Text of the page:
But these are the same Sisters of Perpetual Indulgence who kicked off our park trashing outrage cycle after their Hunky Jesus show left Dolores Park covered in trash in 2009. Blei’s model park-goers are part of the very “wasteland of privilege” problem she claims to detest. We are all part of the problem. Why the double standard?
Reading these rants and news stories, you get the sinking feeling that some neighbors are inflating the situation in an effort to get the park fun shut down. In years past, complaints about the trash were appropriately co-directed at the city (for not providing adequate facilities) and the public (for being lazy, slobby shitheads). In 2012, this blog joined the neighborhood’s chorus in calling for the city to install more trash cans in the park and increase their emptying so trash wouldn’t pile up outside the bins. But a funny thing has happened since then: the city has removed over a dozen garbage cans. All the clusters of cans that once lined Dolores Street—the main entry and exit point of the park—are gone. Now it’s harder than it’s ever been to properly dispose of your trash.
And yet? No one is calling out the city for their role in the problem. Instead, all we get are demands for increased policing. The techie scapegoat works well in this case, because everyone hates techies, amirite? Plus, the narrative of “entitled newcomers” destroying a park plays well, even when it is exposed as fiction.
Of course, Our Civic Watchdogs at The Chronicle are quick to dismiss these fears. Nevius snidely brushes off concerns that neighbors are trying create a groundswell of support for a police crackdown, writing:
As for the conspiracy theory about a police crackdown, I think your tinfoil hat may be on a little too tight. The cops don’t want to spend the day checking to see if you have an open beer can. This is the Mission, where there are gangs, shootings and real-life crimes.
However, in reality, this is exactly what neighbors are doing. Blei admits, “Neighbors are now demanding a stronger police presence.” Dolores Park Works, a non-profit that ostensibly represents all park users, has repeatedly called for the city to “shut the joint down.” And Supervisor Scott Wiener, who has been calling for a “culture shift” in the park since 2013, has been grandstanding over the past two months, calling litterers “sociopaths” and demanding an “expansion” of police enforcement so we can see “tangible results.”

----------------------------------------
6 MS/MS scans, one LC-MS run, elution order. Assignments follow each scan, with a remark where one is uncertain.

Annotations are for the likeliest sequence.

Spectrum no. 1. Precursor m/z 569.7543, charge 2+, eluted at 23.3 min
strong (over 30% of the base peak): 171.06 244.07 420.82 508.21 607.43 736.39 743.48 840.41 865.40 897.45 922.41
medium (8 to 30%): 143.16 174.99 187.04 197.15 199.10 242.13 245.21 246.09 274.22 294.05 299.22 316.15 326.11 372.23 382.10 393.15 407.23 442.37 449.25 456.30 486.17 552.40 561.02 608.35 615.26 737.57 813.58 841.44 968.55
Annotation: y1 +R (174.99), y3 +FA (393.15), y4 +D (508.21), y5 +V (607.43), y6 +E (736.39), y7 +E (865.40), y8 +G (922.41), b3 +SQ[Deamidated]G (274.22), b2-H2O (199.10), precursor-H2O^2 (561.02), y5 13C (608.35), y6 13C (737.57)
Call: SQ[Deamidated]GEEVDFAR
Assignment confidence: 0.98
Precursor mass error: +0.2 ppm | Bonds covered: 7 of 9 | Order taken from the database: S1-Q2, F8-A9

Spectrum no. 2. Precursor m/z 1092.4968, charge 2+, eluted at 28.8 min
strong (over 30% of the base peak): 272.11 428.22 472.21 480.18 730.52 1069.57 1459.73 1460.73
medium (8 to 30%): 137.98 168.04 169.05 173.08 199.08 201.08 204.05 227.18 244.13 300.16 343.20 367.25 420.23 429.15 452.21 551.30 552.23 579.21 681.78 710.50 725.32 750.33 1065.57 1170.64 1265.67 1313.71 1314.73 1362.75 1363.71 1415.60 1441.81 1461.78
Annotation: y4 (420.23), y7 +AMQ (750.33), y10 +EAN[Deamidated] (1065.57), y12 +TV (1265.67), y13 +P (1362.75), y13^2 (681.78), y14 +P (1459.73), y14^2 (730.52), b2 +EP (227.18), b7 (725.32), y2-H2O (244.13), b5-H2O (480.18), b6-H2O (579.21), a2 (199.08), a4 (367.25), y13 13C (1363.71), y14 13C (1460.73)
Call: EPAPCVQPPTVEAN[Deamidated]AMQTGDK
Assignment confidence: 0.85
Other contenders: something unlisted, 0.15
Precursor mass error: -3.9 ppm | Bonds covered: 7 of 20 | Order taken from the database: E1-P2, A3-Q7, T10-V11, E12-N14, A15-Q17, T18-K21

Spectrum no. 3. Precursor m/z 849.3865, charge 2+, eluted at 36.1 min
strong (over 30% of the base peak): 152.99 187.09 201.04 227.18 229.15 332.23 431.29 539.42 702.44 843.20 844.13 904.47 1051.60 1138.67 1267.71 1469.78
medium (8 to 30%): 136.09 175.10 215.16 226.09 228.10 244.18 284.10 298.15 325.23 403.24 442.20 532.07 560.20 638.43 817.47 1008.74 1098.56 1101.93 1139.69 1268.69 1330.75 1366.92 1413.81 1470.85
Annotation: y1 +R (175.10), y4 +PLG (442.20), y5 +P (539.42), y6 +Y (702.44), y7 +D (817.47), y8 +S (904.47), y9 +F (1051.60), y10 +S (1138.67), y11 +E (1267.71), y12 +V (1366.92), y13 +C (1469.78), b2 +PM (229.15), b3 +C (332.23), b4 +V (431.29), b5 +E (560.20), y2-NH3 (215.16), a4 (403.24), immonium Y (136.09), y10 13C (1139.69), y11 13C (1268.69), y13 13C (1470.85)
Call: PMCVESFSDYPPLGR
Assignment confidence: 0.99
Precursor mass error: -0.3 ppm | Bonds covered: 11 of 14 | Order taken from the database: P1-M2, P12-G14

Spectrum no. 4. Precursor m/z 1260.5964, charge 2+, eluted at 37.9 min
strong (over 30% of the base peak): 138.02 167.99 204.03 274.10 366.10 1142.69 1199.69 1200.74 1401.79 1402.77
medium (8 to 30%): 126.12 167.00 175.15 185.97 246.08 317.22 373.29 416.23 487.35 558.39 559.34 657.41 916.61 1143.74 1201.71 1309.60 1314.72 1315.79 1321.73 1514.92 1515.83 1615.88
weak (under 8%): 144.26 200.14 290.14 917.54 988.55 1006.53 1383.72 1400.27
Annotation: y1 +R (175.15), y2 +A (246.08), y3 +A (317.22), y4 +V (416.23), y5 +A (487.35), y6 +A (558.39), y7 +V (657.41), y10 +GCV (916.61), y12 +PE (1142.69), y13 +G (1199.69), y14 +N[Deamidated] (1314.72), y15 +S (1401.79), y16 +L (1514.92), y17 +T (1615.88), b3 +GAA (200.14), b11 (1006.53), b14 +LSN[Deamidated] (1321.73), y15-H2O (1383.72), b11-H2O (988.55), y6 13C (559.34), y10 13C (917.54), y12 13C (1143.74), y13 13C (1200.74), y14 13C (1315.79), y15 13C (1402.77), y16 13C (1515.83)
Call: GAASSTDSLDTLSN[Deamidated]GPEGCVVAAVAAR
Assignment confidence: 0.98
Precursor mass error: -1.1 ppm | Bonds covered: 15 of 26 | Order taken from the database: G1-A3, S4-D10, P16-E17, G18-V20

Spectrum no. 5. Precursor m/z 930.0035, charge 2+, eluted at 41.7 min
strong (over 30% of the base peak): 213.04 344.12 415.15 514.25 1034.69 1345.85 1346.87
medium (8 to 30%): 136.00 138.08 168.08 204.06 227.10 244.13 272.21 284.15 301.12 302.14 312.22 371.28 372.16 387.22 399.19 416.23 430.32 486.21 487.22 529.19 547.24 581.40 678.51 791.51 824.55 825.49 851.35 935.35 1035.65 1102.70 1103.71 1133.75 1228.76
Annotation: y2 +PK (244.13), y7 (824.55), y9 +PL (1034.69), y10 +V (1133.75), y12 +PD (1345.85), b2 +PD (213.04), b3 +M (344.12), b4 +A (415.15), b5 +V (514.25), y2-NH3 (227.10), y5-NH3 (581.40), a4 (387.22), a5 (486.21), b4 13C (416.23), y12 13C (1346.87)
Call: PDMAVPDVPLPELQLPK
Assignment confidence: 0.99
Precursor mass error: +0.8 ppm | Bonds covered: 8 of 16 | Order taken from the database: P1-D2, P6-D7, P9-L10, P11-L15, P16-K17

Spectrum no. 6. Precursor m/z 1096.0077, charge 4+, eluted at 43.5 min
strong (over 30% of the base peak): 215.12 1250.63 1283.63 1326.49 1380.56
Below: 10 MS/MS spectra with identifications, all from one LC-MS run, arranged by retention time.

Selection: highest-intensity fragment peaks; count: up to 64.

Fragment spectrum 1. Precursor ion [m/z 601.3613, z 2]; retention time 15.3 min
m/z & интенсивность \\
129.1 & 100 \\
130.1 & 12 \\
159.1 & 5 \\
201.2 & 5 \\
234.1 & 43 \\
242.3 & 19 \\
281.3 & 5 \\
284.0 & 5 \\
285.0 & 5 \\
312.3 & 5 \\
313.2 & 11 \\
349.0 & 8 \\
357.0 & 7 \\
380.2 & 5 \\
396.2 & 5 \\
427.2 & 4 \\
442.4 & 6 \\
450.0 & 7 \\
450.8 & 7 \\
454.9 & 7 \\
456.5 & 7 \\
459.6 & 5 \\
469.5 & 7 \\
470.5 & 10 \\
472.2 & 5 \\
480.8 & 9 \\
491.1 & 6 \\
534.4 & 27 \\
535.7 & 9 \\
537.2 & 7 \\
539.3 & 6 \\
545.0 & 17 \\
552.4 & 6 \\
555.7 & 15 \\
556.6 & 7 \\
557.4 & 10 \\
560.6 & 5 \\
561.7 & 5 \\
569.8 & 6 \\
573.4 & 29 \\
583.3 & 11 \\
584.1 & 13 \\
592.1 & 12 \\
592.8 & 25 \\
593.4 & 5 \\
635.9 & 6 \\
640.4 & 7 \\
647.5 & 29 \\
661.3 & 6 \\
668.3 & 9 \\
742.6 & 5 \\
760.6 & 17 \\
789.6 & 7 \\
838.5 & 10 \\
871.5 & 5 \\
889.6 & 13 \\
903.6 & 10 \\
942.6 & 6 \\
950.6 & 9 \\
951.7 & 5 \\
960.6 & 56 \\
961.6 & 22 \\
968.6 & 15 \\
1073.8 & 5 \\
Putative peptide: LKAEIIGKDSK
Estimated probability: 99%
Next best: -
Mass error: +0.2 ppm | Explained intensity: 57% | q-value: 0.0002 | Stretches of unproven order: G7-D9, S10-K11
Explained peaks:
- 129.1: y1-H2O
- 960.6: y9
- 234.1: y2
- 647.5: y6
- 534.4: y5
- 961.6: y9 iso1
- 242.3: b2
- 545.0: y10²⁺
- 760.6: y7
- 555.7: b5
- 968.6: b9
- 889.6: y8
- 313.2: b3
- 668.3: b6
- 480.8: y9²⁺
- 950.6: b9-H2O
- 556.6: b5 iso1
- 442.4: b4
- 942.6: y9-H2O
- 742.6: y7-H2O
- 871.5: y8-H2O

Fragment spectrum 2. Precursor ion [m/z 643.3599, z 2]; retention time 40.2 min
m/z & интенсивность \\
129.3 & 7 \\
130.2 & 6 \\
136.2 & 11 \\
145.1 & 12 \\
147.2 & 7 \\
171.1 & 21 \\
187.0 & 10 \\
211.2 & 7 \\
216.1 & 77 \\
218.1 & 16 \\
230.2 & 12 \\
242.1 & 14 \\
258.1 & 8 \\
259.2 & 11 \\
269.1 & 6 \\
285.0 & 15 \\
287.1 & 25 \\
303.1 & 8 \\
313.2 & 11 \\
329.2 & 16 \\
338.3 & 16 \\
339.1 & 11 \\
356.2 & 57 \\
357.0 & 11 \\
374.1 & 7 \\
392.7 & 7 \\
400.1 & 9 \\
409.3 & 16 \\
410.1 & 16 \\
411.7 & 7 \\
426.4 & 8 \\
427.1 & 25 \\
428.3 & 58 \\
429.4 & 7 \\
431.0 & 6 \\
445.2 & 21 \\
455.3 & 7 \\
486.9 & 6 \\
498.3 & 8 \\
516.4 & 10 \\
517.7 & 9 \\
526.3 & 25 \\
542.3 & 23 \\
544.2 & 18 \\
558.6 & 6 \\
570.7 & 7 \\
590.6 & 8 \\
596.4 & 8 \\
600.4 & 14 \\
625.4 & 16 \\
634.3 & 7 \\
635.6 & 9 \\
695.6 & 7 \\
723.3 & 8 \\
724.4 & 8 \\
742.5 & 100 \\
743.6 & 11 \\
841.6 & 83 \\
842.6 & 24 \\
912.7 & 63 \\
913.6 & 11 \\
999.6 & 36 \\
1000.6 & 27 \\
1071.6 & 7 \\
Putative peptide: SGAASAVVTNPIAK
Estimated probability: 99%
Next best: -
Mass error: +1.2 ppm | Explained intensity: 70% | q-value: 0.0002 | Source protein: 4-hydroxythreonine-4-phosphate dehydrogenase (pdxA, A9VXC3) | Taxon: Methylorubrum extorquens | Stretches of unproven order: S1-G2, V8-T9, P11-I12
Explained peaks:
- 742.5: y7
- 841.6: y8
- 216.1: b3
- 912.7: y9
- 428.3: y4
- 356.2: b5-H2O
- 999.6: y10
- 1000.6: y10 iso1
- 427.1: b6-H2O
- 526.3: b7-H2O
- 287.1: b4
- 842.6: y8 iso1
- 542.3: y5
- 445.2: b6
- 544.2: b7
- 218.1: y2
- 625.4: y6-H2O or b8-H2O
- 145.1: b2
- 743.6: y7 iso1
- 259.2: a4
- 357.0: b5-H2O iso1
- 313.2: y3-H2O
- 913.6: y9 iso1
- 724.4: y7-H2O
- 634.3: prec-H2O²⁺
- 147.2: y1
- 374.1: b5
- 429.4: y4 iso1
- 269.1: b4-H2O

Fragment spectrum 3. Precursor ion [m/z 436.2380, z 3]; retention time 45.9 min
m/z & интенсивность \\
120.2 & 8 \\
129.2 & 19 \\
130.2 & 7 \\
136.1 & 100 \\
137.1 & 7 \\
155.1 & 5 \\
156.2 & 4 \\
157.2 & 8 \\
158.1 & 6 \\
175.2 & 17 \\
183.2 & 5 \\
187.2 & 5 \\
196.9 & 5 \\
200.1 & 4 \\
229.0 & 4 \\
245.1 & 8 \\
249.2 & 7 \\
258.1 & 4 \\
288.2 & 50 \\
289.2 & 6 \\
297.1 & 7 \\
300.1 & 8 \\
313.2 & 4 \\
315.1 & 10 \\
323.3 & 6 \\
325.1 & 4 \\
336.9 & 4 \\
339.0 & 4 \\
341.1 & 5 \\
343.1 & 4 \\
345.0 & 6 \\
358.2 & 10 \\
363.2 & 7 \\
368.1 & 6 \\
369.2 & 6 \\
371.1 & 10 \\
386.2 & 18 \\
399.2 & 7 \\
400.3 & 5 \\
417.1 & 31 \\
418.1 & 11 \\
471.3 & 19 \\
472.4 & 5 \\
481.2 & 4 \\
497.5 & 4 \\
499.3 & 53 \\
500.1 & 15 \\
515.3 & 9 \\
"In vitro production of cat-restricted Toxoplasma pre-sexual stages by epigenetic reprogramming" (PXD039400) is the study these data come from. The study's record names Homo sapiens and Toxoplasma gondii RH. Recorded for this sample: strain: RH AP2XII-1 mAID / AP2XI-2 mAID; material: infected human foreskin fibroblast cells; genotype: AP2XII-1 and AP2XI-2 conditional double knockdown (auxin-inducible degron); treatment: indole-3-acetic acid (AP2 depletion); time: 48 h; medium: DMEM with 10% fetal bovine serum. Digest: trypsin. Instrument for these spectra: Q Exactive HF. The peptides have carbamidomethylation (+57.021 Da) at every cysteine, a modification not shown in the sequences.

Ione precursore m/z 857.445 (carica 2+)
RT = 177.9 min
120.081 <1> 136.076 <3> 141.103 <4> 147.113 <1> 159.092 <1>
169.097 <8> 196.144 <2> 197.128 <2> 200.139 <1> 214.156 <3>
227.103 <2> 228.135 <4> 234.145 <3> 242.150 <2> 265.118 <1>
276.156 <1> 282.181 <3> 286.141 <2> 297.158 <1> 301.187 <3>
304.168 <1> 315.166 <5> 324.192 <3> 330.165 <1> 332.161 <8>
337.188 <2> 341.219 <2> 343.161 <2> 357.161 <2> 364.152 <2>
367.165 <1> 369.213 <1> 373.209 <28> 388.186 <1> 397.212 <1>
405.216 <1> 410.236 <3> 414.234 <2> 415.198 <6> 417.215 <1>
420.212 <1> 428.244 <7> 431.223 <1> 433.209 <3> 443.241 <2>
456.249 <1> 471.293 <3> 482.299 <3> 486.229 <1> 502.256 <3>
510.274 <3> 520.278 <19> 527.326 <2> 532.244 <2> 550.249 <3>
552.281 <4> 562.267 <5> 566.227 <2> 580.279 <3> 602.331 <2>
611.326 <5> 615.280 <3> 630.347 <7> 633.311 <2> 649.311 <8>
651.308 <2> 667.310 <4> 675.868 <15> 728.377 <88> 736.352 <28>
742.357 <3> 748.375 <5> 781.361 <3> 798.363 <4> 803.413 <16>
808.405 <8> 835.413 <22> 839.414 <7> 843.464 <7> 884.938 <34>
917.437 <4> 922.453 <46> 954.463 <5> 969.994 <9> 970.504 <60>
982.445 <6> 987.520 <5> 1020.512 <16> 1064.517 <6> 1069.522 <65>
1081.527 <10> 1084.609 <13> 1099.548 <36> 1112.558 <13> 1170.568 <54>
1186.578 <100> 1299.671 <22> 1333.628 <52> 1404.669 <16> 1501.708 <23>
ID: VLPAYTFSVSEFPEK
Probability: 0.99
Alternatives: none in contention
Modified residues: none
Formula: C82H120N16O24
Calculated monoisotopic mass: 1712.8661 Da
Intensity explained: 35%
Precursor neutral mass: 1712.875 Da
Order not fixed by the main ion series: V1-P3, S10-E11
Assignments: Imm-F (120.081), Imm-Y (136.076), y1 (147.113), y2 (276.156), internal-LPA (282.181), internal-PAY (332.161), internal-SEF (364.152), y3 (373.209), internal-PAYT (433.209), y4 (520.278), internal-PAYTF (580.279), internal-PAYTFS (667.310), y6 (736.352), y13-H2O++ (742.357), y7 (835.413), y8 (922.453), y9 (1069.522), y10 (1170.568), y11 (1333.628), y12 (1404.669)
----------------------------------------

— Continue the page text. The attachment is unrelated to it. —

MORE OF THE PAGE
But catching a litterbug is tough business for a few park rangers in a park filled up with 10,000 picnickers a day—especially considering that it’s difficult to determine what is or isn’t litter as the trash lays beside sitting groups.
Instead, we read reports of people being ticketed for drinking beer and playing music, irrelevant to them littering or not. And then there was this scene from a few weekends ago, in which five officers came to the park to fine a Latino man for selling ice cream outside the children’s playground:
The trash situation in Dolores Park is unacceptable, and it has long been unacceptable. People should pack out their trash. And the city should recognize that the crowds need a place to dispose of that garbage and reinstall our trash cans.
But is hassling the local paleta guy really going to fix Dolores Park’s trash problem? Is fining people for smoking or drinking a beer going to curb the litter? Of course not. Unfortunately, when the community pretends the trash a class problem, we get the kind of delusional solutions that only the delusional could possibly think up.
[Lead Photo: DPW]